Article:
Tuesday, August 31, 2010

Success: Is it a matter of facing your fears or managing time better?

My friend Jenna tweeted something interesting today:
    Lately people are talking about "the fear" which keeps them from succeeding. Am I the only one who isn't afraid? I just need more discipline.
    I suspect it's because it's easier to sell out a workshop titled "face your fears" then it is to sell one titled "stop wasting time on crap."  
    If anyone wants to hold a workshop titled "Success through efficiency" and guarantee I will walk away more efficient, I'm so there.  
I like to consider myself creative. Whether it's cooking, baking, crafting, writing, or editing, I like to make things that didn't exist before, or change things into something new. There are certain endeavors that I'm not afraid of. If I mess up at crocheting, I can just unravel it. (There's a slogan for you: "Megan Welton--Unraveling since 1996!") If I screw something up in the kitchen, chances are I didn't screw it up enough not to want to eat it. If I make a pair of ugly earrings, no one has to see them.

But for one reason or another, I find that I have a terrible fear of writing. This is going to come as a shock to probably everyone I know, because I talk about writing all. the. time. I have a new idea for this story or that movie several times every day. But for some reason, when I sit down at the computer, or pick up a pen, nothing comes out, and I'm pretty sure it's because whatever I come up with isn't going to be as cool as it is in my head.

When I was prepping for National Novel Writing Month one year, I came across an article about this very ailment. I haven't yet allowed myself to write crap. Instead, I do things that feel safe and secure, things that I'm really good at...like Twitter Stalking.

Thankfully, I've started editing, and I realize that not even the best author is perfect. Some people are closer than others, but for the most part, everyone needs a little help. And since I've had this behind-the-scenes look at publishing, I find myself obsessed with other scenes to get behind. I want to know what Inception was like as a screenplay or in storyboarding. I want to know what the other options were for the interior design of that restaurant. I want to know what that song sounded like when it was first written. What did Buzz Lightyear look like as concept art? Is my favorite piece of jewelry as "good" as the designer intended it to be?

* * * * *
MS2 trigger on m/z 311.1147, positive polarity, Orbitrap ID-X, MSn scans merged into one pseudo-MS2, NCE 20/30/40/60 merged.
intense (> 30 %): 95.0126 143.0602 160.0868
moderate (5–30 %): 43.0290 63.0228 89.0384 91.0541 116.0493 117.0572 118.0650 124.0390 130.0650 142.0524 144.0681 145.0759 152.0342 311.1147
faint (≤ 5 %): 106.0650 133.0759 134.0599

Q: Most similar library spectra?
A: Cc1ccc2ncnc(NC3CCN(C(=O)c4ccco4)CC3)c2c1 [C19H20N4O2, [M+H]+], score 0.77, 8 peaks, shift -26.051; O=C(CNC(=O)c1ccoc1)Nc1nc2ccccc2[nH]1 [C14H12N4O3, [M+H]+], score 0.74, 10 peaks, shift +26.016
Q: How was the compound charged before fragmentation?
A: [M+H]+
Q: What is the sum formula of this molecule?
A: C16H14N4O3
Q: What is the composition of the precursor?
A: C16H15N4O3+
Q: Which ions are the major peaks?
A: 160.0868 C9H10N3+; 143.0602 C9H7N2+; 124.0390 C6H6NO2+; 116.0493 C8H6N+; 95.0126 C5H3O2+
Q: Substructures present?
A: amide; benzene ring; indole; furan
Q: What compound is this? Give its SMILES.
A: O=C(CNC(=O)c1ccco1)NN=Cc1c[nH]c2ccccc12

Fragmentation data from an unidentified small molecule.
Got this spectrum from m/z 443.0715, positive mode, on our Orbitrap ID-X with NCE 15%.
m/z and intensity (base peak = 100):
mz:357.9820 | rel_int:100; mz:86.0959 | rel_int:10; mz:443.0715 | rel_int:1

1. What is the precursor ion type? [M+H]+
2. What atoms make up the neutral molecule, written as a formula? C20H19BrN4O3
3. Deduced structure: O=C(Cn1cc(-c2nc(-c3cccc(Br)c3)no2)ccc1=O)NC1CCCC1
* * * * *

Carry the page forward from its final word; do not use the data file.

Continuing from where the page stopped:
I can't help but laugh as I write this, because everyone in my English 495 class is going to roll their eyes when they read this, but I think it really depends on how we define success. I always joke that if I were to sell a screenplay, I wouldn't ask for a lot. Just enough to get out of debt. I don't want fame or fortune. I wouldn't say no to financial security or anything, but really, I just want to like what I write or produce. And if other people want to like it too, well, there's plenty of room on this here bandwagon.


Miss Nesbit said...

You, my friend, are a cyberpunk. I agree, it's hard, but I know that you are awesome and can do it. I'm all about behind the scenes too. When DVDs came out with special behind the scenes features, I LOVED IT!

David Hulet said...

*rolling of the eyes*

MOM/SUSAN said...

Dad and I had a conversation on just this thing, but not in the context of writing. I'm thnk that a certain amount of anxiety plagues all of us when it comes to the creative process. Tell you what, you start working on one of those ideas--just jump in, and I'll pick a paint color and get started. What do you say?

Rachel said...

Word: the part about the definition of success. Generation "Me" tends to define success almost entirely in terms of fame and fortune. I am not sold. Success=contentment, not wealth. Everyone needs to be stable, of course, because it's hard to be content if you can't put food on the table, but half of success, to me, is being able to truly separate the needs from the wants and to have a secure sense of self that doesn't depend on what everyone else thinks or how many people know who you are. Maybe that's not exactly what you were writing about, but that's my response nonetheless. Word.